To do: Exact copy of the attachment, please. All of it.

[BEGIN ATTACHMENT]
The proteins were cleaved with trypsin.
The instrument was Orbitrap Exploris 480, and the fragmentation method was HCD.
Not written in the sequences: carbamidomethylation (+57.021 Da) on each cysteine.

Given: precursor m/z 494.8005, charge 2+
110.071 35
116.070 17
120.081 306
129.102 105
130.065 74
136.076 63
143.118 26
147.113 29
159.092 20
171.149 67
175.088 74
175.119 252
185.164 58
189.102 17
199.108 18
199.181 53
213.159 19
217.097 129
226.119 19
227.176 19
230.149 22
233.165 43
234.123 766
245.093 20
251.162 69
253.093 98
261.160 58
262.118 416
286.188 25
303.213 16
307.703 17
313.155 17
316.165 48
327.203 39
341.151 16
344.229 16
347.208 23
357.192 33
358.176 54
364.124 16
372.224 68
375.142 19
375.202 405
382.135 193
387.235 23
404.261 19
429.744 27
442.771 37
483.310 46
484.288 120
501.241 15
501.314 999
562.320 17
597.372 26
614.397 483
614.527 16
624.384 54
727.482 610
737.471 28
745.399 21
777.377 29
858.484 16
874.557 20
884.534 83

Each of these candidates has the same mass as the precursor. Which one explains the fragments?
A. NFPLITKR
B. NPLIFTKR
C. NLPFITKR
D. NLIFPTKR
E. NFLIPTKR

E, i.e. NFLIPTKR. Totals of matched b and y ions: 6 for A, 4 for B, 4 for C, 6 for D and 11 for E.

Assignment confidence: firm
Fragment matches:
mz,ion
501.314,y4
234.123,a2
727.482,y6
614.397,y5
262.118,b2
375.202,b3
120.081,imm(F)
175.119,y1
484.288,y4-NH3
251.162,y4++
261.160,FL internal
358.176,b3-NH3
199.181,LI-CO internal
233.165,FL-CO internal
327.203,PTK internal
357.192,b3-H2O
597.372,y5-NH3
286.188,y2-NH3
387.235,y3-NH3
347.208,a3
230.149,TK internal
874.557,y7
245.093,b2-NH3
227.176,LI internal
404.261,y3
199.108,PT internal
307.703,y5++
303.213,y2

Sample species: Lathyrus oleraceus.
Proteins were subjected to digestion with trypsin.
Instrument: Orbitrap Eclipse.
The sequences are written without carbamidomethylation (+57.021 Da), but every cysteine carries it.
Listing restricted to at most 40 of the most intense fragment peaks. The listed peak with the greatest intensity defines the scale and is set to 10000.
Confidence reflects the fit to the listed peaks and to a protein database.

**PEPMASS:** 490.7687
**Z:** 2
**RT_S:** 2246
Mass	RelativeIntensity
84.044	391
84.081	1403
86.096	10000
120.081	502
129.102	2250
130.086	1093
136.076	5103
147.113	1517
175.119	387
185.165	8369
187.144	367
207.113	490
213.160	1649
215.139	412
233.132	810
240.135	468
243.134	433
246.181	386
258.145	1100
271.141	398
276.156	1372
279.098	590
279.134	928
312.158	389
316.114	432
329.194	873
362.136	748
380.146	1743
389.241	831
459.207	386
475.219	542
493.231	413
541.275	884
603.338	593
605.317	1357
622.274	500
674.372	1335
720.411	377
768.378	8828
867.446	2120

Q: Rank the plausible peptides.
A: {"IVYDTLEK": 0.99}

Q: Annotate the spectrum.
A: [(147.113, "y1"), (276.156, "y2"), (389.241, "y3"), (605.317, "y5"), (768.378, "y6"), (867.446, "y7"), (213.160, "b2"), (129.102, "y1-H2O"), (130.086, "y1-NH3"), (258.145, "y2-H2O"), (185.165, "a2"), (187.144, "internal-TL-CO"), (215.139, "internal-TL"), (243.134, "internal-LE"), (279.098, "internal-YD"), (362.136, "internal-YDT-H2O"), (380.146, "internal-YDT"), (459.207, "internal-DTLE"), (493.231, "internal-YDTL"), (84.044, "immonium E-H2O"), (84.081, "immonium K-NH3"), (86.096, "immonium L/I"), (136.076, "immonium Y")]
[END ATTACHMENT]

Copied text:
The proteins were cleaved with trypsin.
The instrument was Orbitrap Exploris 480, and the fragmentation method was HCD.
Not written in the sequences: carbamidomethylation (+57.021 Da) on each cysteine.

Given: precursor m/z 494.8005, charge 2+
110.071 35
116.070 17
120.081 306
129.102 105
130.065 74
136.076 63
143.118 26
147.113 29
159.092 20
171.149 67
175.088 74
175.119 252
185.164 58
189.102 17
199.108 18
199.181 53
213.159 19
217.097 129
226.119 19
227.176 19
230.149 22
233.165 43
234.123 766
245.093 20
251.162 69
253.093 98
261.160 58
262.118 416
286.188 25
303.213 16
307.703 17
313.155 17
316.165 48
327.203 39
341.151 16
344.229 16
347.208 23
357.192 33
358.176 54
364.124 16
372.224 68
375.142 19
375.202 405
382.135 193
387.235 23
404.261 19
429.744 27
442.771 37
483.310 46
484.288 120
501.241 15
501.314 999
562.320 17
597.372 26
614.397 483
614.527 16
624.384 54
727.482 610
737.471 28
745.399 21
777.377 29
858.484 16
874.557 20
884.534 83

Each of these candidates has the same mass as the precursor. Which one explains the fragments?
A. NFPLITKR
B. NPLIFTKR
C. NLPFITKR
D. NLIFPTKR
E. NFLIPTKR

E, i.e. NFLIPTKR. Totals of matched b and y ions: 6 for A, 4 for B, 4 for C, 6 for D and 11 for E.

Assignment confidence: firm
Fragment matches:
mz,ion
501.314,y4
234.123,a2
727.482,y6
614.397,y5
262.118,b2
375.202,b3
120.081,imm(F)
175.119,y1
484.288,y4-NH3
251.162,y4++
261.160,FL internal
358.176,b3-NH3
199.181,LI-CO internal
233.165,FL-CO internal
327.203,PTK internal
357.192,b3-H2O
597.372,y5-NH3
286.188,y2-NH3
387.235,y3-NH3
347.208,a3
230.149,TK internal
874.557,y7
245.093,b2-NH3
227.176,LI internal
404.261,y3
199.108,PT internal
307.703,y5++
303.213,y2

Sample species: Lathyrus oleraceus.
Proteins were subjected to digestion with trypsin.
Instrument: Orbitrap Eclipse.
The sequences are written without carbamidomethylation (+57.021 Da), but every cysteine carries it.
Listing restricted to at most 40 of the most intense fragment peaks. The listed peak with the greatest intensity defines the scale and is set to 10000.
Confidence reflects the fit to the listed peaks and to a protein database.

**PEPMASS:** 490.7687
**Z:** 2
**RT_S:** 2246
Mass	RelativeIntensity
84.044	391
84.081	1403
86.096	10000
120.081	502
129.102	2250
130.086	1093
136.076	5103
147.113	1517
175.119	387
185.165	8369
187.144	367
207.113	490
213.160	1649
215.139	412
233.132	810
240.135	468
243.134	433
246.181	386
258.145	1100
271.141	398
276.156	1372
279.098	590
279.134	928
312.158	389
316.114	432
329.194	873
362.136	748
380.146	1743
389.241	831
459.207	386
475.219	542
493.231	413
541.275	884
603.338	593
605.317	1357
622.274	500
674.372	1335
720.411	377
768.378	8828
867.446	2120

Q: Rank the plausible peptides.
A: {"IVYDTLEK": 0.99}

Q: Annotate the spectrum.
A: [(147.113, "y1"), (276.156, "y2"), (389.241, "y3"), (605.317, "y5"), (768.378, "y6"), (867.446, "y7"), (213.160, "b2"), (129.102, "y1-H2O"), (130.086, "y1-NH3"), (258.145, "y2-H2O"), (185.165, "a2"), (187.144, "internal-TL-CO"), (215.139, "internal-TL"), (243.134, "internal-LE"), (279.098, "internal-YD"), (362.136, "internal-YDT-H2O"), (380.146, "internal-YDT"), (459.207, "internal-DTLE"), (493.231, "internal-YDTL"), (84.044, "immonium E-H2O"), (84.081, "immonium K-NH3"), (86.096, "immonium L/I"), (136.076, "immonium Y")]